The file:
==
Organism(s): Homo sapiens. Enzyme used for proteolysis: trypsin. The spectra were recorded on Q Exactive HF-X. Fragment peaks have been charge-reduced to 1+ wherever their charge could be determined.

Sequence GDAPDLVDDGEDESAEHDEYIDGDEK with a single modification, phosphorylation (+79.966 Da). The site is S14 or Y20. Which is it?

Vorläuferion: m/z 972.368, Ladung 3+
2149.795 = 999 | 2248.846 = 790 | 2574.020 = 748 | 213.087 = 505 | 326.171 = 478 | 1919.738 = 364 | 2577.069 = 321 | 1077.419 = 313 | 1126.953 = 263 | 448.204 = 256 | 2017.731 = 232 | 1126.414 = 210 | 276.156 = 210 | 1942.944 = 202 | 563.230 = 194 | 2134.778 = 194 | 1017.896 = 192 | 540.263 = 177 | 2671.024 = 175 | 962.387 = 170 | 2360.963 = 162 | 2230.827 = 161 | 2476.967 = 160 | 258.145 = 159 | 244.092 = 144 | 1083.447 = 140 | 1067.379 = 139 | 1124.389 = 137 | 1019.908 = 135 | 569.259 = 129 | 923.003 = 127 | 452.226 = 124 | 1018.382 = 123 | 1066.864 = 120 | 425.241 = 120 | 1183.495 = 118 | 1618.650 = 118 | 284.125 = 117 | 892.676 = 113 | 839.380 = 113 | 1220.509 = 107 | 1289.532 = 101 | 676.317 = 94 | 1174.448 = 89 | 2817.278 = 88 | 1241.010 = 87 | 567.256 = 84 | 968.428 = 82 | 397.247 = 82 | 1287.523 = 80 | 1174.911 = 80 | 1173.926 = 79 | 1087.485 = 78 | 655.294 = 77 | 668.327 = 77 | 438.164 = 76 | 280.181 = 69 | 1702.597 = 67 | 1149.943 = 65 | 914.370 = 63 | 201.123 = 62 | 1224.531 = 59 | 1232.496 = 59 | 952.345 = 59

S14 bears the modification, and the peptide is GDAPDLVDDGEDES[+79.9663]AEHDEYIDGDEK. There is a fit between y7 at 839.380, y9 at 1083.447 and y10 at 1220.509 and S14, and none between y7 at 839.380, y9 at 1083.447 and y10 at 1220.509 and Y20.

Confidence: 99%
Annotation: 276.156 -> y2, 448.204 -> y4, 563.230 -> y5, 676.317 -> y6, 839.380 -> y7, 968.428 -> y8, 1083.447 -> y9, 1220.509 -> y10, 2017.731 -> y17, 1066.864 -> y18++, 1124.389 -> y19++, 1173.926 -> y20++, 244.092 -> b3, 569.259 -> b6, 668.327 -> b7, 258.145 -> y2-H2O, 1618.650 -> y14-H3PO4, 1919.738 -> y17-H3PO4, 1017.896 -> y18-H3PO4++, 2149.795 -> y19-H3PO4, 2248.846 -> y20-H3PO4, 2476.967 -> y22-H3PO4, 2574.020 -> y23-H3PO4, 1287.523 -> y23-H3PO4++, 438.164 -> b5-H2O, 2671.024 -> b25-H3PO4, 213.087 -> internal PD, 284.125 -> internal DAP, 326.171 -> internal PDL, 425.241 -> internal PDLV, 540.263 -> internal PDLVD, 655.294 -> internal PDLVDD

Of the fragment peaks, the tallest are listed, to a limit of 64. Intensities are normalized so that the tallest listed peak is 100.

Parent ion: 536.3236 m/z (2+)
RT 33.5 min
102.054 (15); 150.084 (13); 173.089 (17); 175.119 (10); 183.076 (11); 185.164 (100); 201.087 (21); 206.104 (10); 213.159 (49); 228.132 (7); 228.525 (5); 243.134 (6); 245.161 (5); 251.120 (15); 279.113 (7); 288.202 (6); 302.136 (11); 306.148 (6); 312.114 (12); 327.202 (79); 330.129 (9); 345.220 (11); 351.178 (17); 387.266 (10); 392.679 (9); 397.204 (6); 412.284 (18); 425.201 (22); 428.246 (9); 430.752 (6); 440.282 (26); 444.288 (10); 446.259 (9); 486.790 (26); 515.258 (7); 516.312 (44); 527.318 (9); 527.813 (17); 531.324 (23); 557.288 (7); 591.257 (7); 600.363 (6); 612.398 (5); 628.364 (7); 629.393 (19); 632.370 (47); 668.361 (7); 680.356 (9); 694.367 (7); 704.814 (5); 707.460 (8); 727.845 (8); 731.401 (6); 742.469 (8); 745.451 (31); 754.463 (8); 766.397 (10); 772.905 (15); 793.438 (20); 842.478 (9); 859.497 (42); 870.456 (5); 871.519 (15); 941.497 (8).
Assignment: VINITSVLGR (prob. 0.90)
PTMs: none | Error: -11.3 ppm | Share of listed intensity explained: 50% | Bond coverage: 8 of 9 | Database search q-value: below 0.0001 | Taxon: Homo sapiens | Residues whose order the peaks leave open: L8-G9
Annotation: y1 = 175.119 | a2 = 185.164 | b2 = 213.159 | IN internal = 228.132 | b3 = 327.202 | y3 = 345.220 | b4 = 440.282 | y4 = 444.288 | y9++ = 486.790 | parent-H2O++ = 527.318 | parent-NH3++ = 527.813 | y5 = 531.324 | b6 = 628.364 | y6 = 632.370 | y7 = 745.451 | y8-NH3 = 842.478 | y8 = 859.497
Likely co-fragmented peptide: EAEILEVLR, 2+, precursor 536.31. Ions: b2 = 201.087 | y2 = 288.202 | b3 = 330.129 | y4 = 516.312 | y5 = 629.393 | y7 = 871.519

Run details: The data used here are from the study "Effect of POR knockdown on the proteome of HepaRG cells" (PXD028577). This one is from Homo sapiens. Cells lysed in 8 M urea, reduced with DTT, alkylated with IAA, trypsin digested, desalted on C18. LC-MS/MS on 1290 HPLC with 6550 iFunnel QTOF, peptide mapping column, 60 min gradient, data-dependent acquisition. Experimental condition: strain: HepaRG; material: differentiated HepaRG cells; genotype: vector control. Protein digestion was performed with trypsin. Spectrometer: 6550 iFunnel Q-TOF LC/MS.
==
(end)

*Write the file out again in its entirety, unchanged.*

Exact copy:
Organism(s): Homo sapiens. Enzyme used for proteolysis: trypsin. The spectra were recorded on Q Exactive HF-X. Fragment peaks have been charge-reduced to 1+ wherever their charge could be determined.

Sequence GDAPDLVDDGEDESAEHDEYIDGDEK with a single modification, phosphorylation (+79.966 Da). The site is S14 or Y20. Which is it?

Vorläuferion: m/z 972.368, Ladung 3+
2149.795 = 999 | 2248.846 = 790 | 2574.020 = 748 | 213.087 = 505 | 326.171 = 478 | 1919.738 = 364 | 2577.069 = 321 | 1077.419 = 313 | 1126.953 = 263 | 448.204 = 256 | 2017.731 = 232 | 1126.414 = 210 | 276.156 = 210 | 1942.944 = 202 | 563.230 = 194 | 2134.778 = 194 | 1017.896 = 192 | 540.263 = 177 | 2671.024 = 175 | 962.387 = 170 | 2360.963 = 162 | 2230.827 = 161 | 2476.967 = 160 | 258.145 = 159 | 244.092 = 144 | 1083.447 = 140 | 1067.379 = 139 | 1124.389 = 137 | 1019.908 = 135 | 569.259 = 129 | 923.003 = 127 | 452.226 = 124 | 1018.382 = 123 | 1066.864 = 120 | 425.241 = 120 | 1183.495 = 118 | 1618.650 = 118 | 284.125 = 117 | 892.676 = 113 | 839.380 = 113 | 1220.509 = 107 | 1289.532 = 101 | 676.317 = 94 | 1174.448 = 89 | 2817.278 = 88 | 1241.010 = 87 | 567.256 = 84 | 968.428 = 82 | 397.247 = 82 | 1287.523 = 80 | 1174.911 = 80 | 1173.926 = 79 | 1087.485 = 78 | 655.294 = 77 | 668.327 = 77 | 438.164 = 76 | 280.181 = 69 | 1702.597 = 67 | 1149.943 = 65 | 914.370 = 63 | 201.123 = 62 | 1224.531 = 59 | 1232.496 = 59 | 952.345 = 59

S14 bears the modification, and the peptide is GDAPDLVDDGEDES[+79.9663]AEHDEYIDGDEK. There is a fit between y7 at 839.380, y9 at 1083.447 and y10 at 1220.509 and S14, and none between y7 at 839.380, y9 at 1083.447 and y10 at 1220.509 and Y20.

Confidence: 99%
Annotation: 276.156 -> y2, 448.204 -> y4, 563.230 -> y5, 676.317 -> y6, 839.380 -> y7, 968.428 -> y8, 1083.447 -> y9, 1220.509 -> y10, 2017.731 -> y17, 1066.864 -> y18++, 1124.389 -> y19++, 1173.926 -> y20++, 244.092 -> b3, 569.259 -> b6, 668.327 -> b7, 258.145 -> y2-H2O, 1618.650 -> y14-H3PO4, 1919.738 -> y17-H3PO4, 1017.896 -> y18-H3PO4++, 2149.795 -> y19-H3PO4, 2248.846 -> y20-H3PO4, 2476.967 -> y22-H3PO4, 2574.020 -> y23-H3PO4, 1287.523 -> y23-H3PO4++, 438.164 -> b5-H2O, 2671.024 -> b25-H3PO4, 213.087 -> internal PD, 284.125 -> internal DAP, 326.171 -> internal PDL, 425.241 -> internal PDLV, 540.263 -> internal PDLVD, 655.294 -> internal PDLVDD

Of the fragment peaks, the tallest are listed, to a limit of 64. Intensities are normalized so that the tallest listed peak is 100.

Parent ion: 536.3236 m/z (2+)
RT 33.5 min
102.054 (15); 150.084 (13); 173.089 (17); 175.119 (10); 183.076 (11); 185.164 (100); 201.087 (21); 206.104 (10); 213.159 (49); 228.132 (7); 228.525 (5); 243.134 (6); 245.161 (5); 251.120 (15); 279.113 (7); 288.202 (6); 302.136 (11); 306.148 (6); 312.114 (12); 327.202 (79); 330.129 (9); 345.220 (11); 351.178 (17); 387.266 (10); 392.679 (9); 397.204 (6); 412.284 (18); 425.201 (22); 428.246 (9); 430.752 (6); 440.282 (26); 444.288 (10); 446.259 (9); 486.790 (26); 515.258 (7); 516.312 (44); 527.318 (9); 527.813 (17); 531.324 (23); 557.288 (7); 591.257 (7); 600.363 (6); 612.398 (5); 628.364 (7); 629.393 (19); 632.370 (47); 668.361 (7); 680.356 (9); 694.367 (7); 704.814 (5); 707.460 (8); 727.845 (8); 731.401 (6); 742.469 (8); 745.451 (31); 754.463 (8); 766.397 (10); 772.905 (15); 793.438 (20); 842.478 (9); 859.497 (42); 870.456 (5); 871.519 (15); 941.497 (8).
Assignment: VINITSVLGR (prob. 0.90)
PTMs: none | Error: -11.3 ppm | Share of listed intensity explained: 50% | Bond coverage: 8 of 9 | Database search q-value: below 0.0001 | Taxon: Homo sapiens | Residues whose order the peaks leave open: L8-G9
Annotation: y1 = 175.119 | a2 = 185.164 | b2 = 213.159 | IN internal = 228.132 | b3 = 327.202 | y3 = 345.220 | b4 = 440.282 | y4 = 444.288 | y9++ = 486.790 | parent-H2O++ = 527.318 | parent-NH3++ = 527.813 | y5 = 531.324 | b6 = 628.364 | y6 = 632.370 | y7 = 745.451 | y8-NH3 = 842.478 | y8 = 859.497
Likely co-fragmented peptide: EAEILEVLR, 2+, precursor 536.31. Ions: b2 = 201.087 | y2 = 288.202 | b3 = 330.129 | y4 = 516.312 | y5 = 629.393 | y7 = 871.519

Run details: The data used here are from the study "Effect of POR knockdown on the proteome of HepaRG cells" (PXD028577). This one is from Homo sapiens. Cells lysed in 8 M urea, reduced with DTT, alkylated with IAA, trypsin digested, desalted on C18. LC-MS/MS on 1290 HPLC with 6550 iFunnel QTOF, peptide mapping column, 60 min gradient, data-dependent acquisition. Experimental condition: strain: HepaRG; material: differentiated HepaRG cells; genotype: vector control. Protein digestion was performed with trypsin. Spectrometer: 6550 iFunnel Q-TOF LC/MS.